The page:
Taylor says abortion access not only helps family finances, but also allows women ages 15 to 44 to engage more broadly in society.

I'm Kathleen Shannon.

This is public news service.

Next, we head to Connecticut, where a new report shows the state's 988 crisis lifeline services rank high nationwide.

The report is from Inseparable, a national mental health advocacy group.

It examines how to close gaps in the mental health continuum of care, starting with 988 and crisis response.

Since the suicide and crisis lifeline transitioned to a shorter number, Connecticut saw a 125 percent call increase in the first year.

Tanya Barrett with the United Way of Connecticut says it's hard but rewarding work to hear calls all day from people in distress.

We make a really big effort to make sure that we're giving our staff the resources to be able to decompress, de-stress, and to really understand their impact and how their impact is actually impacting other people's lives.

She adds once they understand how important their work is, they can readily pick up the next call.

Barrett feels policy makers should maintain a strong workforce pipeline to keep staffing levels up.

This comes as Connecticut's 988 expands to include chat and text services.

She says a different population tends to use this option.

I'm Edwin J. Vieira.

Meantime, nearly 60 percent of Nebraska's three and four year olds aren't enrolled in preschool programs which are associated with increased success in school and beyond.

Amy LaPointe Houghton, Education Director with the Winnebago Tribe, says the Educare program was once described to her as "head start on steroids."

She says in their years with the Educare system, Winnebago children have gone from testing near the bottom to being right in line with children in the 24 other Educare centers across the country.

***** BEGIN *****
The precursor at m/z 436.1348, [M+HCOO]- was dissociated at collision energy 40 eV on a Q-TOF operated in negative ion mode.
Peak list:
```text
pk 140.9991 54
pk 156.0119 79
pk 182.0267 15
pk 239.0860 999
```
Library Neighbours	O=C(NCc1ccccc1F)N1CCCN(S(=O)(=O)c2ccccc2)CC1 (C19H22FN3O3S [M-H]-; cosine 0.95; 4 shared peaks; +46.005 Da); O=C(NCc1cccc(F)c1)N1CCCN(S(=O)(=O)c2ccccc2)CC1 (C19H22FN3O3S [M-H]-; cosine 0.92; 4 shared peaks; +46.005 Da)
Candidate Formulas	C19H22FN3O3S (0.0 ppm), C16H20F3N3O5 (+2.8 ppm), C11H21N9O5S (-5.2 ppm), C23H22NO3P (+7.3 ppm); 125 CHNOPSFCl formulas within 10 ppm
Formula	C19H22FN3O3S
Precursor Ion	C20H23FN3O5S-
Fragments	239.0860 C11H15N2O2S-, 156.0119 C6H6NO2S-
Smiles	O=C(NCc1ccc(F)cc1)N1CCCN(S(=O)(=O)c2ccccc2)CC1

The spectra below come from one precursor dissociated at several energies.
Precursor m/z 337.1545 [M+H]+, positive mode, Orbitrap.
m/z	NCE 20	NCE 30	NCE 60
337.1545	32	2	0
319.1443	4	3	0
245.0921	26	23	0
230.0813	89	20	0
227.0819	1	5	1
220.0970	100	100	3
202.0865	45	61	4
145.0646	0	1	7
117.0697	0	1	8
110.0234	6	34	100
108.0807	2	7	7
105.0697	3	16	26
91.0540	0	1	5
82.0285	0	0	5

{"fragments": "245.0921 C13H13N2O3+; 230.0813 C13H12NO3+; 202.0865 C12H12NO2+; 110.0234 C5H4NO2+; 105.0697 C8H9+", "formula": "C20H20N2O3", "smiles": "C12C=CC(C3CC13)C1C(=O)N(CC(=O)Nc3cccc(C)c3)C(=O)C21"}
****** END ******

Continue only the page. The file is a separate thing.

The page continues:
So we've made that huge leap and it's all around the data.

We have our data compiled in a book every year and things that are identified in that book, that's something we make improvements on.

She says evaluators from the University of Nebraska Medical Center assess the children at the beginning and end of each school year.

Educare Winnebago is the only Educare program in the country on an Indian reservation.

I'm Deborah Van Fleet.

Finally, from Freda Ross, environmental groups in Texas are backing a proposed global plastics treaty that's set to be finalized by the end of this year.

The treaty aims to minimize plastics' impact on the environment and make manufacturers responsible for managing plastic waste.

The treaty also encourages use of reusable options such as single-use bags, straws and utensils.

Cheyenne Rendon with the Society of Native Nations says supporters need to focus on the people the treaty will serve.

The United States has already conveyed that they're not willing to operate out of current existing laws.

So although their approach is for the global plastics treaty, it's at the lowest denomination of a treaty as possible.

This is Mike Clifford for Public News Service.